"Oh magus, you have begun thy journey. Your master's temple has fallen but his work is not yet finished…" - Orrin Oscar Lutwidge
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Orrin Oscar Lutwidge is the pseudo-antagonist in Phase Two and Phase Three of There's Something in the Sea. A brilliant trickster obsessed with the writings of Lewis Carroll, his clues and puzzles prove to be significant in Mark Meltzer's quest for finding Rapture and his daughter.
Lutwidge was born on September 3, 1906 in New York City. Little is known about Lutwidge's youth other than that he developed an early fascination with Lewis Carroll. It's quite possible that Orrin Oscar Lutwidge is not even his real name, but instead a reference to Lewis Carroll's real name, Charles Lutwidge Dodgson.
Described by many as a restless polymath, Lutwidge was best known as an inventor. His real passion was building mechanical puzzles, but his fiendishly difficult devices never caught on with toymakers. Instead he made a tidy sum developing patented concepts for manufacturing. Another one of his subjects of expertise was the field of cryptography. He authored several books and articles for young readers and even consulted with the U.S. government on code breaking during World War II. According to a message left by Amanda Kay Meltzer, Mark's daughter, Cindy Meltzer, apparently purchased one of his books called A Child's Garden of Cyphers.
One of Lutwidge's companies, Scarlet Sovereign Import and Export, did business with Andrew Ryan, moving massive amounts of construction material for "Warden Yarn Company" (an anagram of Andrew Ryan) for the purpose of building Rapture. At some point after the opening of Rapture, the deal fell through, leaving tons of Lutwidge's raw materials rotting in the port. It is unclear if this was done on purpose by Ryan, or was an unintended consequence of his disappearance. Lutwidge eventually deduced that his company was being used as a shield for some kind of secretive project of Ryan's and began to send a series of increasingly threatening letters to him.
Quest for RaptureEdit
After his letters to Ryan (presumably) were unreturned, Lutwidge began a quest to find Rapture. Lutwidge created an organization called the International Order of the Pawns (I.O.O.P.) with the purpose of researching the events surrounding "The Vanishing", which involved the mysterious disappearance of hundreds of thousands of people after World War II. However, as Lutwidge drew close to finding the secrets of Rapture he observed that other groups were getting close to the truth as well. He began to worry that these other researchers would uncover the secret, so he enlisted the services of the "Red Pawn" to create forgeries that would send them astray. The Red Pawn was actually Lutwidge's "right hand man"—a high-ranking member of I.O.O.P. The organization's members were all given status through numbers of "degrees" and their titles were the names of pieces in chess: Pawns, Bishops, Knights, etc. As a member of I.O.O.P. gained more knowledge, or made a major breakthrough, they would be given different colors or titles once they attained specific degrees. Lutwidge was the organization's founder, as well as the one who knew the most; therefore, he was known as the Red Queen.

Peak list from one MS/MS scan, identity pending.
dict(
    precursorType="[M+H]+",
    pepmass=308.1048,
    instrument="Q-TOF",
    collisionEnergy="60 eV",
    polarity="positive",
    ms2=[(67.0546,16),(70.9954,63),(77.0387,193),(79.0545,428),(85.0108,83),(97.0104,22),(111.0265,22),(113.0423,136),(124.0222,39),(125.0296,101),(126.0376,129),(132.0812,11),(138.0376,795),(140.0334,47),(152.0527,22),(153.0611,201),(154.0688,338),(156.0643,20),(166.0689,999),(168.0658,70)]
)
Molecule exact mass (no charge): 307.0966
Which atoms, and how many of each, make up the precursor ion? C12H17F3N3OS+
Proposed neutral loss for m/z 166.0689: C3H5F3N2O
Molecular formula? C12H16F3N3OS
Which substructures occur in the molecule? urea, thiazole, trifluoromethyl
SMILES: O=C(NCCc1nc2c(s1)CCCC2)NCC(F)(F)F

Lutwidge began to mingle with the other researchers, but he was known for his tendency to never offer any new theories himself, simply encouraging the ideas of whichever fringe group he was currently associating with. Groups he corresponded with during this time include The James Millard Oakes League, and the followers of Celeste Roget. In a letter to Ryan from this time period, Lutwidge related that several private individuals and governments had been getting close to discovering the secret of Rapture until he threw them off with intentional disinformation.
The French heiress Celeste Roget was one of these individuals, seeking answers about The Vanishing after her father, Jean Louis Roget, disappeared. Lutwidge, with the help of the Red Pawn, gave Celeste numerous forgeries which led her on a wild goose chase to find the mysterious city of "Shambhala", allegedly hidden in the Himalayan Mountains. This folly culminated in the tragedy of Celeste's entire party, save herself, being killed in a mountain avalanche.
Lutwidge was quick to erase all evidence of his involvement in Celeste's accident, and ensured that all of the forged documents the Red Pawn created for her were destroyed in a fire. However, the other pawns in I.O.O.P. had observed the entire situation and many, including the Grey Pawn, Lee Wilson Seward, disliked the callous cruelty that Lutwidge showed as he became more obsessed with his goal. They began to distance themselves from him.
As time went on, Lutwidge was increasingly resentful of the fact that Ryan never considered him one of the worthy "best and brightest" invited to stay in Rapture. In a letter to Ryan dated June 1954, Lutwidge states, "It is my understanding that you sought to gather the brightest and the best under your banner, yet you have left this very brightest mind alone in the shadows." Also, Lutwidge's journal in the Rubix Tube, which quotes Alice's Adventures in Wonderland, contains the passage:"'No room! No room!' they cried out when they saw Alice coming. 'There's plenty of room!' said Alice indignantly, and she sat down in a large arm-chair at one end of the table…"All these years, Orrin had been SHUNNED by the Master of Wonderland as if there Was NO ROOM for him. But there was PLENTY of Room!"
In 1958, Lutwidge abruptly disappeared after his business offices/lab on Lower Broadway in New York City burned down. Lutwidge left various projects half-completed and vowed in letters to his correspondences not to return until he had discovered "true Rapture". However, Lutwidge left behind a series of clues and various puzzle boxes for a person whom he referred to as "the seeker" - an individual that Lutwidge foresaw would follow in his wake in an attempt to find Rapture. It is not known how Lutwidge discovered Rapture's coordinates, but it can be inferred from his journal and the Utropolis Manuscript that he did finally reach it.
Lutwidge's Life in RaptureEdit